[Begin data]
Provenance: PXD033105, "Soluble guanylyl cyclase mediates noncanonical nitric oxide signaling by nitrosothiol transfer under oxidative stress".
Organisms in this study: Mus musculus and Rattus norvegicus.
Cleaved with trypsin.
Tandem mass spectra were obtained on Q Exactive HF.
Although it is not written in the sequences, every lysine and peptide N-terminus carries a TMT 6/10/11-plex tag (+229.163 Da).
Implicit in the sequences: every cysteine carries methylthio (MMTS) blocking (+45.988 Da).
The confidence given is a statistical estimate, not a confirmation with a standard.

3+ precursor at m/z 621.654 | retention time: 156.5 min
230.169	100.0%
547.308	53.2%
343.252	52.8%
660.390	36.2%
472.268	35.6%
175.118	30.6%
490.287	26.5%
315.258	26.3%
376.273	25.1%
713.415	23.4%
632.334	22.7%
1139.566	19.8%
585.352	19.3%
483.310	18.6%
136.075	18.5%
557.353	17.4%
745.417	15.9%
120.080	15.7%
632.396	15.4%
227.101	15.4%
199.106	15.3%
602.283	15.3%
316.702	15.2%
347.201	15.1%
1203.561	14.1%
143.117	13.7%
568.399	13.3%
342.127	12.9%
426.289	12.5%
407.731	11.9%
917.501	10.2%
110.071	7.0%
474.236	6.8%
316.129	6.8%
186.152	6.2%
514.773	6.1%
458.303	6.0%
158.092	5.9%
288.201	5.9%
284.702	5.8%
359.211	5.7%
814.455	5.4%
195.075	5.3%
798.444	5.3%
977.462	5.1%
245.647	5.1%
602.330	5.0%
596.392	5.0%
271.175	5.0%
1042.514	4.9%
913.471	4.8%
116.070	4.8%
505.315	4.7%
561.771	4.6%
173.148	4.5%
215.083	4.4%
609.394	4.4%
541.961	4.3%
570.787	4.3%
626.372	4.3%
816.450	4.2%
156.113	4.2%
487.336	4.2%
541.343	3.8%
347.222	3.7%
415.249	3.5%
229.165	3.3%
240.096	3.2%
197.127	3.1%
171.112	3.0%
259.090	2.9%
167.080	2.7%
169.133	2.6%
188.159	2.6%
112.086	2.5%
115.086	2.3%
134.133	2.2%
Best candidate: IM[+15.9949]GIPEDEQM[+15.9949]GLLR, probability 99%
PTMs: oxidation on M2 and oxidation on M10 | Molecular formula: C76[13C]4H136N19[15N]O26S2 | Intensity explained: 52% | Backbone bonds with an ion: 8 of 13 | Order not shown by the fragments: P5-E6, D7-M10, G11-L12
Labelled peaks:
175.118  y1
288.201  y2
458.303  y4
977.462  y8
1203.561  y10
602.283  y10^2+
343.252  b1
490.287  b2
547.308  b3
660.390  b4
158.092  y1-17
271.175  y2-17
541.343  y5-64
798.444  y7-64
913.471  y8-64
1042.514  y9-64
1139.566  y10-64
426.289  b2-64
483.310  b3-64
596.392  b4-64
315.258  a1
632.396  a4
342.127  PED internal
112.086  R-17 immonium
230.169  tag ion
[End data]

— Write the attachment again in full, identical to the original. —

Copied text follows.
Provenance: PXD033105, "Soluble guanylyl cyclase mediates noncanonical nitric oxide signaling by nitrosothiol transfer under oxidative stress".
Organisms in this study: Mus musculus and Rattus norvegicus.
Cleaved with trypsin.
Tandem mass spectra were obtained on Q Exactive HF.
Although it is not written in the sequences, every lysine and peptide N-terminus carries a TMT 6/10/11-plex tag (+229.163 Da).
Implicit in the sequences: every cysteine carries methylthio (MMTS) blocking (+45.988 Da).
The confidence given is a statistical estimate, not a confirmation with a standard.

3+ precursor at m/z 621.654 | retention time: 156.5 min
230.169	100.0%
547.308	53.2%
343.252	52.8%
660.390	36.2%
472.268	35.6%
175.118	30.6%
490.287	26.5%
315.258	26.3%
376.273	25.1%
713.415	23.4%
632.334	22.7%
1139.566	19.8%
585.352	19.3%
483.310	18.6%
136.075	18.5%
557.353	17.4%
745.417	15.9%
120.080	15.7%
632.396	15.4%
227.101	15.4%
199.106	15.3%
602.283	15.3%
316.702	15.2%
347.201	15.1%
1203.561	14.1%
143.117	13.7%
568.399	13.3%
342.127	12.9%
426.289	12.5%
407.731	11.9%
917.501	10.2%
110.071	7.0%
474.236	6.8%
316.129	6.8%
186.152	6.2%
514.773	6.1%
458.303	6.0%
158.092	5.9%
288.201	5.9%
284.702	5.8%
359.211	5.7%
814.455	5.4%
195.075	5.3%
798.444	5.3%
977.462	5.1%
245.647	5.1%
602.330	5.0%
596.392	5.0%
271.175	5.0%
1042.514	4.9%
913.471	4.8%
116.070	4.8%
505.315	4.7%
561.771	4.6%
173.148	4.5%
215.083	4.4%
609.394	4.4%
541.961	4.3%
570.787	4.3%
626.372	4.3%
816.450	4.2%
156.113	4.2%
487.336	4.2%
541.343	3.8%
347.222	3.7%
415.249	3.5%
229.165	3.3%
240.096	3.2%
197.127	3.1%
171.112	3.0%
259.090	2.9%
167.080	2.7%
169.133	2.6%
188.159	2.6%
112.086	2.5%
115.086	2.3%
134.133	2.2%
Best candidate: IM[+15.9949]GIPEDEQM[+15.9949]GLLR, probability 99%
PTMs: oxidation on M2 and oxidation on M10 | Molecular formula: C76[13C]4H136N19[15N]O26S2 | Intensity explained: 52% | Backbone bonds with an ion: 8 of 13 | Order not shown by the fragments: P5-E6, D7-M10, G11-L12
Labelled peaks:
175.118  y1
288.201  y2
458.303  y4
977.462  y8
1203.561  y10
602.283  y10^2+
343.252  b1
490.287  b2
547.308  b3
660.390  b4
158.092  y1-17
271.175  y2-17
541.343  y5-64
798.444  y7-64
913.471  y8-64
1042.514  y9-64
1139.566  y10-64
426.289  b2-64
483.310  b3-64
596.392  b4-64
315.258  a1
632.396  a4
342.127  PED internal
112.086  R-17 immonium
230.169  tag ion